Many women would like to use hormonal methods of birth control. But some, especially younger women, don't want to go to a health care provider because they'd rather not have a pelvic exam or a Pap test. Online access is not their only alternative, however. Many providers will allow you to postpone having the pelvic exam. This varies from provider to provider, so ask about this option. If you are allowed to postpone the pelvic exam, be sure to ask how long you can postpone it.

For a woman to use hormonal methods safely, it is important for a clinician to take her medical history — whether online or in person. That way, she can be evaluated for any of the contraindications that would make it risky for her to use a certain method. For example, women who smoke or who have migraine headaches with aura should not use combined hormone methods, such as the patch, the pill, or the ring.

Although online prescription may be convenient and have other advantages, there are also important health advantages to having a face-to-face meeting with a provider. It allows women with important questions to get answers they can't find on the Internet. Conversation and follow-up with a health care provider are important whenever prescription medication is used. Not all sites that offer prescription contraceptives do follow-up phone calls to see how a woman is doing with a new method.

There are legitimate sites on the Internet for getting prescription medications. But there are also sites that are not legitimate. Millions of dollars' worth of fake medications are sold online. Some won't work because they don't have the right ingredients. Some may include other ingredients that may be dangerous. People who order medication online need to be sure that the source is trustworthy and the prices are reasonable.

If you are seeking prescription contraception online because you fear having a pelvic exam or are unable to have a conversation about your contraceptive needs with your usual health care provider, you may want to change providers. Or you may want to make an appointment with the nearest Planned Parenthood health center.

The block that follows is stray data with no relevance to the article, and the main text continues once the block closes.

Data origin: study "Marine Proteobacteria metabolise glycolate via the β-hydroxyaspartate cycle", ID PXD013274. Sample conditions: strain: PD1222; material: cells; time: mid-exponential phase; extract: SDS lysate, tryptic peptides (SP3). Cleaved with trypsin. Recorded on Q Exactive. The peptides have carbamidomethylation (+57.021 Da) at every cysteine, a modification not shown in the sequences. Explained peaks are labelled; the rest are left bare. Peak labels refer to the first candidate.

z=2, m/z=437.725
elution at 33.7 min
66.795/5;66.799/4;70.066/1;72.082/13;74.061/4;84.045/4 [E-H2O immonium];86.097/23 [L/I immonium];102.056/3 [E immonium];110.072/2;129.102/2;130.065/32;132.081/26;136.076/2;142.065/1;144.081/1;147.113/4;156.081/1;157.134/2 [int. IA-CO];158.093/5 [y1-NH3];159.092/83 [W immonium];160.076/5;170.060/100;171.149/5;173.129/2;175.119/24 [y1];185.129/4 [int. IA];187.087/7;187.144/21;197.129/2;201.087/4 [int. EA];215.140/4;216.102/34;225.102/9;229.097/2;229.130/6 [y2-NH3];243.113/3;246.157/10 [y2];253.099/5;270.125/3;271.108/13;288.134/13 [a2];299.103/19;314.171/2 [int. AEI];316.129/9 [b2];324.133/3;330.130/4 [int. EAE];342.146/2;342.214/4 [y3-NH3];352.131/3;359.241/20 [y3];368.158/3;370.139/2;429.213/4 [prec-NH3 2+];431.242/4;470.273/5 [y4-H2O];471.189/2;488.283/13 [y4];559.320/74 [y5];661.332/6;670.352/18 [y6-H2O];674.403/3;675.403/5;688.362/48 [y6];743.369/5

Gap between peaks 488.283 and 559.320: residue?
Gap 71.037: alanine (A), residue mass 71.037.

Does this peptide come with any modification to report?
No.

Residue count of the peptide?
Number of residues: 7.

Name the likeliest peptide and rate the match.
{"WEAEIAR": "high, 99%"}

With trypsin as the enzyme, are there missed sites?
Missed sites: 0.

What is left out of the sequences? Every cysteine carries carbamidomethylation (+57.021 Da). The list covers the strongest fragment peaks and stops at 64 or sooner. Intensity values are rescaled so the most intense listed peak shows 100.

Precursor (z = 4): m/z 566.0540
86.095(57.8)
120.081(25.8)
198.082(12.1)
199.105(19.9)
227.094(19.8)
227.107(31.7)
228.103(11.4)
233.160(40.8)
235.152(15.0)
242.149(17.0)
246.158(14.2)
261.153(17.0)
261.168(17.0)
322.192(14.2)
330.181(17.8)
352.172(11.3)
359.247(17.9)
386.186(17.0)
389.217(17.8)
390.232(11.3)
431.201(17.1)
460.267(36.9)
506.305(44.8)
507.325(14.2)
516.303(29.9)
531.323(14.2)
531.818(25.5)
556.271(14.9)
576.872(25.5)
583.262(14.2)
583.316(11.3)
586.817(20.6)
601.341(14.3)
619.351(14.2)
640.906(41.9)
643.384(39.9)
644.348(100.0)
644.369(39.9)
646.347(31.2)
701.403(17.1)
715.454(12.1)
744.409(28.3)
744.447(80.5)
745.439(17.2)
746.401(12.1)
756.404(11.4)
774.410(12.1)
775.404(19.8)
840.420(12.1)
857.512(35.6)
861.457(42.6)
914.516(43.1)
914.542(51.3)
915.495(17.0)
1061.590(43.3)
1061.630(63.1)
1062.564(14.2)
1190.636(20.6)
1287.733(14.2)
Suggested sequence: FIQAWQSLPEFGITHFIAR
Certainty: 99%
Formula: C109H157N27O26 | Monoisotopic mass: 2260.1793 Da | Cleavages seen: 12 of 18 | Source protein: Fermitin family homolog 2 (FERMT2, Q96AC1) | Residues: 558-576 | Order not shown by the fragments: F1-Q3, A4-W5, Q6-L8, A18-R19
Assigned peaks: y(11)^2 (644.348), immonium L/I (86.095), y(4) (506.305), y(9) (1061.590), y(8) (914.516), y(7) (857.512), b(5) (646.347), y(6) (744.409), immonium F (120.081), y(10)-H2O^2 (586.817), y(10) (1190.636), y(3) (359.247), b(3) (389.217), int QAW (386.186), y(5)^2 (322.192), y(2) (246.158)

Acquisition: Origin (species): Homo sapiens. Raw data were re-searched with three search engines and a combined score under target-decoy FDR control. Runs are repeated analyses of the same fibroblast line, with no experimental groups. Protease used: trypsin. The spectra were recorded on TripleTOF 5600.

My doctor told me recently that there is a new version of Norplant available that only uses one rod instead of six.  Is it available now?

The new contraceptive implant, Implanon, has been available for some time. This single-rod implant is inserted under the skin of the upper arm to provide birth control that is 99 percent effective.  It is definitely easier for health care provider to insert and remove a single rod than it was to insert and remove the six rods of the Norplant system. 

Although Norplant was an extremely safe and excellent form of birth control, many women experienced problems with removal because many providers were inadequately trained. The problems included pain at the insertion site and discoloring or scarring of the skin over the implants.  There were also the risks of minor surgery when removal was difficult.  To reduce the risk of all of these problems, a special insertion device to help ensure ease of removal has been developed for Implanon. 

As with any procedure, proper provider training and experience is a must.  Women who are considering using Implanon should ask their providers if they have been specially trained to insert and remove it and how many of these procedures they have performed.  Remember that it is always your right to ask questions. 

Side effects for some women are similar to those of the pill, patch, and ring.  Most women, however, are able to use Implanon comfortably and safely.  It is one of the most effective methods of contraception available in the U.S., including all reversible methods and sterilization for women and men.  And it works for up to three years.